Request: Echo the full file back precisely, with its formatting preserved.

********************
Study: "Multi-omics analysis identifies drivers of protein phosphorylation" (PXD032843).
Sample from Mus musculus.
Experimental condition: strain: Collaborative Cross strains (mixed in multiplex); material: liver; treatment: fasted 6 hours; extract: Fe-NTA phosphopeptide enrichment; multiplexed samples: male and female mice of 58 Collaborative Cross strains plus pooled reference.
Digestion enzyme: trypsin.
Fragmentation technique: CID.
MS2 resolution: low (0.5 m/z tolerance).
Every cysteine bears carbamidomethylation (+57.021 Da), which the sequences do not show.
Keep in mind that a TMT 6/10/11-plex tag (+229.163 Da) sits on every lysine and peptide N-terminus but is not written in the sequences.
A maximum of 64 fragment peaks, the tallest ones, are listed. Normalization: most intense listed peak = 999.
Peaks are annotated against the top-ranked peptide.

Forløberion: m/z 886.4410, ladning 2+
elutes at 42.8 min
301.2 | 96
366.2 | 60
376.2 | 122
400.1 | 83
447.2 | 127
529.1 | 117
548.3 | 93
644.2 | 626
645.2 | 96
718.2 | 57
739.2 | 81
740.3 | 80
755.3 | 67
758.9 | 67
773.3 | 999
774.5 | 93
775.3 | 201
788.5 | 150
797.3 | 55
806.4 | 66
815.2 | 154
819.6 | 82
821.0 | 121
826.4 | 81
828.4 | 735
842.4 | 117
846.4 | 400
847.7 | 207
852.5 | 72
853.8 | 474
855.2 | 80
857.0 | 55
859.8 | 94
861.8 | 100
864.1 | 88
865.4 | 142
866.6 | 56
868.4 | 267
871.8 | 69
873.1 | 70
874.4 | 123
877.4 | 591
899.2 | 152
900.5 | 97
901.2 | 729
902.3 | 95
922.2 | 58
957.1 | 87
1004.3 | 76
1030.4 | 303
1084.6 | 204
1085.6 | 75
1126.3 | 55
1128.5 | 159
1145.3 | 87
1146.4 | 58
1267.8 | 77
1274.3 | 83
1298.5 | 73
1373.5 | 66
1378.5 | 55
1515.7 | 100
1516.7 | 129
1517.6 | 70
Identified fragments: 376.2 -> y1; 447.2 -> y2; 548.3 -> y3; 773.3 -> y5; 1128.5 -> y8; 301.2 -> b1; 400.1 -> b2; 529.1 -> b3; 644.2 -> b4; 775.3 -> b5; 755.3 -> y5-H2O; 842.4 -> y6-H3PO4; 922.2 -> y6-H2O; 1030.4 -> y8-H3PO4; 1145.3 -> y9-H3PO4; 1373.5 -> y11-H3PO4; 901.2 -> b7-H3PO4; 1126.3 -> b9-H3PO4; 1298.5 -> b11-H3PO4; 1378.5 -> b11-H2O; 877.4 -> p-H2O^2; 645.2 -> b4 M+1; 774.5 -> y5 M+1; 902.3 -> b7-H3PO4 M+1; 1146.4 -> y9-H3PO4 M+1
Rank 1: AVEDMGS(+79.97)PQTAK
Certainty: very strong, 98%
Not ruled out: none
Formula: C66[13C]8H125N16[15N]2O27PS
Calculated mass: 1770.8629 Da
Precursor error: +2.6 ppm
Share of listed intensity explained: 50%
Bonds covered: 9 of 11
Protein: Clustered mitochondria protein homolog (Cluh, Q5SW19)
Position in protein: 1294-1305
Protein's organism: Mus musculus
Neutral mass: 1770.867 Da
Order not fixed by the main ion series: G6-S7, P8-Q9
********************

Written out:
Study: "Multi-omics analysis identifies drivers of protein phosphorylation" (PXD032843).
Sample from Mus musculus.
Experimental condition: strain: Collaborative Cross strains (mixed in multiplex); material: liver; treatment: fasted 6 hours; extract: Fe-NTA phosphopeptide enrichment; multiplexed samples: male and female mice of 58 Collaborative Cross strains plus pooled reference.
Digestion enzyme: trypsin.
Fragmentation technique: CID.
MS2 resolution: low (0.5 m/z tolerance).
Every cysteine bears carbamidomethylation (+57.021 Da), which the sequences do not show.
Keep in mind that a TMT 6/10/11-plex tag (+229.163 Da) sits on every lysine and peptide N-terminus but is not written in the sequences.
A maximum of 64 fragment peaks, the tallest ones, are listed. Normalization: most intense listed peak = 999.
Peaks are annotated against the top-ranked peptide.

Forløberion: m/z 886.4410, ladning 2+
elutes at 42.8 min
301.2 | 96
366.2 | 60
376.2 | 122
400.1 | 83
447.2 | 127
529.1 | 117
548.3 | 93
644.2 | 626
645.2 | 96
718.2 | 57
739.2 | 81
740.3 | 80
755.3 | 67
758.9 | 67
773.3 | 999
774.5 | 93
775.3 | 201
788.5 | 150
797.3 | 55
806.4 | 66
815.2 | 154
819.6 | 82
821.0 | 121
826.4 | 81
828.4 | 735
842.4 | 117
846.4 | 400
847.7 | 207
852.5 | 72
853.8 | 474
855.2 | 80
857.0 | 55
859.8 | 94
861.8 | 100
864.1 | 88
865.4 | 142
866.6 | 56
868.4 | 267
871.8 | 69
873.1 | 70
874.4 | 123
877.4 | 591
899.2 | 152
900.5 | 97
901.2 | 729
902.3 | 95
922.2 | 58
957.1 | 87
1004.3 | 76
1030.4 | 303
1084.6 | 204
1085.6 | 75
1126.3 | 55
1128.5 | 159
1145.3 | 87
1146.4 | 58
1267.8 | 77
1274.3 | 83
1298.5 | 73
1373.5 | 66
1378.5 | 55
1515.7 | 100
1516.7 | 129
1517.6 | 70
Identified fragments: 376.2 -> y1; 447.2 -> y2; 548.3 -> y3; 773.3 -> y5; 1128.5 -> y8; 301.2 -> b1; 400.1 -> b2; 529.1 -> b3; 644.2 -> b4; 775.3 -> b5; 755.3 -> y5-H2O; 842.4 -> y6-H3PO4; 922.2 -> y6-H2O; 1030.4 -> y8-H3PO4; 1145.3 -> y9-H3PO4; 1373.5 -> y11-H3PO4; 901.2 -> b7-H3PO4; 1126.3 -> b9-H3PO4; 1298.5 -> b11-H3PO4; 1378.5 -> b11-H2O; 877.4 -> p-H2O^2; 645.2 -> b4 M+1; 774.5 -> y5 M+1; 902.3 -> b7-H3PO4 M+1; 1146.4 -> y9-H3PO4 M+1
Rank 1: AVEDMGS(+79.97)PQTAK
Certainty: very strong, 98%
Not ruled out: none
Formula: C66[13C]8H125N16[15N]2O27PS
Calculated mass: 1770.8629 Da
Precursor error: +2.6 ppm
Share of listed intensity explained: 50%
Bonds covered: 9 of 11
Protein: Clustered mitochondria protein homolog (Cluh, Q5SW19)
Position in protein: 1294-1305
Protein's organism: Mus musculus
Neutral mass: 1770.867 Da
Order not fixed by the main ion series: G6-S7, P8-Q9